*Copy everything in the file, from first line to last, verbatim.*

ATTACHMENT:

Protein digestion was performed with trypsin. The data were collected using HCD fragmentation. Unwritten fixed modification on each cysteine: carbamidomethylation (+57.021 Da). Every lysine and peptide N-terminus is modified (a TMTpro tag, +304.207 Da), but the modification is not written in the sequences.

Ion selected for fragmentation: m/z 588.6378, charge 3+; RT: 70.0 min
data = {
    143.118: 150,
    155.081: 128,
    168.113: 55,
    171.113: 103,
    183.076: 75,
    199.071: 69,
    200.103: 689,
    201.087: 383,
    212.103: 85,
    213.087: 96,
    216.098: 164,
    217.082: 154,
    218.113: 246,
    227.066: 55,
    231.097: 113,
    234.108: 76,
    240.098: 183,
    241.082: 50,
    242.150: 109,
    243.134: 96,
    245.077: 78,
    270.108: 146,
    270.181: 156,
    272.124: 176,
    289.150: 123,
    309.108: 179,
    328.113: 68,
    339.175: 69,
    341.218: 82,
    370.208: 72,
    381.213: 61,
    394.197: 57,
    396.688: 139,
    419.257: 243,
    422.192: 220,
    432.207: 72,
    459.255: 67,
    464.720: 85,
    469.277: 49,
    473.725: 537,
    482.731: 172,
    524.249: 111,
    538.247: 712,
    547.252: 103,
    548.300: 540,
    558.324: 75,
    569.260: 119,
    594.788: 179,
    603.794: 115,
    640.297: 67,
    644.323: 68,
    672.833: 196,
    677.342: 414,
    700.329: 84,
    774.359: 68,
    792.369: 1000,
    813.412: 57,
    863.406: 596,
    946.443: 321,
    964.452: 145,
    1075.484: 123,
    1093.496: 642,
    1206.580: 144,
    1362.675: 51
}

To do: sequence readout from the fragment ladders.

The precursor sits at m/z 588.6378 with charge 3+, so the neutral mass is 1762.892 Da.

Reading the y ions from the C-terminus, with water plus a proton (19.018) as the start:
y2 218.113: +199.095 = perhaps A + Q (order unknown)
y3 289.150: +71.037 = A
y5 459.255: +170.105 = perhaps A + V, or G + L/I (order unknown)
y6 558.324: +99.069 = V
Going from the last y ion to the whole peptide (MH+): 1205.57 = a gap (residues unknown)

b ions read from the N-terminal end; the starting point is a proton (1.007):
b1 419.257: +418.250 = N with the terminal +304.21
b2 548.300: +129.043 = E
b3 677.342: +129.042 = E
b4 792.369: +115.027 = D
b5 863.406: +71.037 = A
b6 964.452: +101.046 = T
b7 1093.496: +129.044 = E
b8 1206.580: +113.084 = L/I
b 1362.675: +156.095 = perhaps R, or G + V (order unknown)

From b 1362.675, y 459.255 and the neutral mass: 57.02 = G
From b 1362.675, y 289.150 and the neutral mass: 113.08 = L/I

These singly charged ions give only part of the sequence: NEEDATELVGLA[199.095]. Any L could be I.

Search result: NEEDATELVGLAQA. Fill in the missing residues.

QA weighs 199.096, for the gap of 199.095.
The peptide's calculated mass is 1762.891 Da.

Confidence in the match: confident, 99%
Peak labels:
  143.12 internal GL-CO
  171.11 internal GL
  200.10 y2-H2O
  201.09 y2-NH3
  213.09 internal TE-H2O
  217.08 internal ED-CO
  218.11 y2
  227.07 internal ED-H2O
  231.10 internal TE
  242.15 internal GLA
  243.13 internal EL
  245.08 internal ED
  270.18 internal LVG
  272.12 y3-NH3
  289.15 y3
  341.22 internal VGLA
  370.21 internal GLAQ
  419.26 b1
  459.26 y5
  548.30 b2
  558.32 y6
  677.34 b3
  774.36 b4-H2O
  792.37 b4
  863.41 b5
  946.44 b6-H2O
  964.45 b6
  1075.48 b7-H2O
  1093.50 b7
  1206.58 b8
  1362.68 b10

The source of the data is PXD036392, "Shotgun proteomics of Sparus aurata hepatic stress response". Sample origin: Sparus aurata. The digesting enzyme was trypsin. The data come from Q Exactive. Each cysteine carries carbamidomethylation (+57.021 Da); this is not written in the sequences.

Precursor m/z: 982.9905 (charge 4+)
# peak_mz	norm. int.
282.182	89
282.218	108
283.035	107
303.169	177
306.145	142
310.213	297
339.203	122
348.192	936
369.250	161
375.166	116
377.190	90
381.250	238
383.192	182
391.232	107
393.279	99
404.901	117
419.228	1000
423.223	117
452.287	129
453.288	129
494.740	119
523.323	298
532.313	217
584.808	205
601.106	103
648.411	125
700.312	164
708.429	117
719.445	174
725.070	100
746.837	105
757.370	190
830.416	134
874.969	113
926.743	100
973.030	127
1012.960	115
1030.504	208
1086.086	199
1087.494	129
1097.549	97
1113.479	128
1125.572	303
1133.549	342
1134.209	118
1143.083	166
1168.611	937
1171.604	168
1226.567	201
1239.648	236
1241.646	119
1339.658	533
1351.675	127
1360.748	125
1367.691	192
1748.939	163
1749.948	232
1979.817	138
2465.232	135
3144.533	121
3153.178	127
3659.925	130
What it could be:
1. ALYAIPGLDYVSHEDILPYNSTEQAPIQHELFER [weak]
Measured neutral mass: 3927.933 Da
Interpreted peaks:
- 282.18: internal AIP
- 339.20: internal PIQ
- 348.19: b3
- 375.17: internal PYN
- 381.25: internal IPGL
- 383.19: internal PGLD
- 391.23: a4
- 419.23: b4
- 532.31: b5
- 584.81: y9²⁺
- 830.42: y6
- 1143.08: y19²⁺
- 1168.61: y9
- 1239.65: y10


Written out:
Protein digestion was performed with trypsin. The data were collected using HCD fragmentation. Unwritten fixed modification on each cysteine: carbamidomethylation (+57.021 Da). Every lysine and peptide N-terminus is modified (a TMTpro tag, +304.207 Da), but the modification is not written in the sequences.

Ion selected for fragmentation: m/z 588.6378, charge 3+; RT: 70.0 min
data = {
    143.118: 150,
    155.081: 128,
    168.113: 55,
    171.113: 103,
    183.076: 75,
    199.071: 69,
    200.103: 689,
    201.087: 383,
    212.103: 85,
    213.087: 96,
    216.098: 164,
    217.082: 154,
    218.113: 246,
    227.066: 55,
    231.097: 113,
    234.108: 76,
    240.098: 183,
    241.082: 50,
    242.150: 109,
    243.134: 96,
    245.077: 78,
    270.108: 146,
    270.181: 156,
    272.124: 176,
    289.150: 123,
    309.108: 179,
    328.113: 68,
    339.175: 69,
    341.218: 82,
    370.208: 72,
    381.213: 61,
    394.197: 57,
    396.688: 139,
    419.257: 243,
    422.192: 220,
    432.207: 72,
    459.255: 67,
    464.720: 85,
    469.277: 49,
    473.725: 537,
    482.731: 172,
    524.249: 111,
    538.247: 712,
    547.252: 103,
    548.300: 540,
    558.324: 75,
    569.260: 119,
    594.788: 179,
    603.794: 115,
    640.297: 67,
    644.323: 68,
    672.833: 196,
    677.342: 414,
    700.329: 84,
    774.359: 68,
    792.369: 1000,
    813.412: 57,
    863.406: 596,
    946.443: 321,
    964.452: 145,
    1075.484: 123,
    1093.496: 642,
    1206.580: 144,
    1362.675: 51
}

To do: sequence readout from the fragment ladders.

The precursor sits at m/z 588.6378 with charge 3+, so the neutral mass is 1762.892 Da.

Reading the y ions from the C-terminus, with water plus a proton (19.018) as the start:
y2 218.113: +199.095 = perhaps A + Q (order unknown)
y3 289.150: +71.037 = A
y5 459.255: +170.105 = perhaps A + V, or G + L/I (order unknown)
y6 558.324: +99.069 = V
Going from the last y ion to the whole peptide (MH+): 1205.57 = a gap (residues unknown)

b ions read from the N-terminal end; the starting point is a proton (1.007):
b1 419.257: +418.250 = N with the terminal +304.21
b2 548.300: +129.043 = E
b3 677.342: +129.042 = E
b4 792.369: +115.027 = D
b5 863.406: +71.037 = A
b6 964.452: +101.046 = T
b7 1093.496: +129.044 = E
b8 1206.580: +113.084 = L/I
b 1362.675: +156.095 = perhaps R, or G + V (order unknown)

From b 1362.675, y 459.255 and the neutral mass: 57.02 = G
From b 1362.675, y 289.150 and the neutral mass: 113.08 = L/I

These singly charged ions give only part of the sequence: NEEDATELVGLA[199.095]. Any L could be I.

Search result: NEEDATELVGLAQA. Fill in the missing residues.

QA weighs 199.096, for the gap of 199.095.
The peptide's calculated mass is 1762.891 Da.

Confidence in the match: confident, 99%
Peak labels:
  143.12 internal GL-CO
  171.11 internal GL
  200.10 y2-H2O
  201.09 y2-NH3
  213.09 internal TE-H2O
  217.08 internal ED-CO
  218.11 y2
  227.07 internal ED-H2O
  231.10 internal TE
  242.15 internal GLA
  243.13 internal EL
  245.08 internal ED
  270.18 internal LVG
  272.12 y3-NH3
  289.15 y3
  341.22 internal VGLA
  370.21 internal GLAQ
  419.26 b1
  459.26 y5
  548.30 b2
  558.32 y6
  677.34 b3
  774.36 b4-H2O
  792.37 b4
  863.41 b5
  946.44 b6-H2O
  964.45 b6
  1075.48 b7-H2O
  1093.50 b7
  1206.58 b8
  1362.68 b10

The source of the data is PXD036392, "Shotgun proteomics of Sparus aurata hepatic stress response". Sample origin: Sparus aurata. The digesting enzyme was trypsin. The data come from Q Exactive. Each cysteine carries carbamidomethylation (+57.021 Da); this is not written in the sequences.

Precursor m/z: 982.9905 (charge 4+)
# peak_mz	norm. int.
282.182	89
282.218	108
283.035	107
303.169	177
306.145	142
310.213	297
339.203	122
348.192	936
369.250	161
375.166	116
377.190	90
381.250	238
383.192	182
391.232	107
393.279	99
404.901	117
419.228	1000
423.223	117
452.287	129
453.288	129
494.740	119
523.323	298
532.313	217
584.808	205
601.106	103
648.411	125
700.312	164
708.429	117
719.445	174
725.070	100
746.837	105
757.370	190
830.416	134
874.969	113
926.743	100
973.030	127
1012.960	115
1030.504	208
1086.086	199
1087.494	129
1097.549	97
1113.479	128
1125.572	303
1133.549	342
1134.209	118
1143.083	166
1168.611	937
1171.604	168
1226.567	201
1239.648	236
1241.646	119
1339.658	533
1351.675	127
1360.748	125
1367.691	192
1748.939	163
1749.948	232
1979.817	138
2465.232	135
3144.533	121
3153.178	127
3659.925	130
What it could be:
1. ALYAIPGLDYVSHEDILPYNSTEQAPIQHELFER [weak]
Measured neutral mass: 3927.933 Da
Interpreted peaks:
- 282.18: internal AIP
- 339.20: internal PIQ
- 348.19: b3
- 375.17: internal PYN
- 381.25: internal IPGL
- 383.19: internal PGLD
- 391.23: a4
- 419.23: b4
- 532.31: b5
- 584.81: y9²⁺
- 830.42: y6
- 1143.08: y19²⁺
- 1168.61: y9
- 1239.65: y10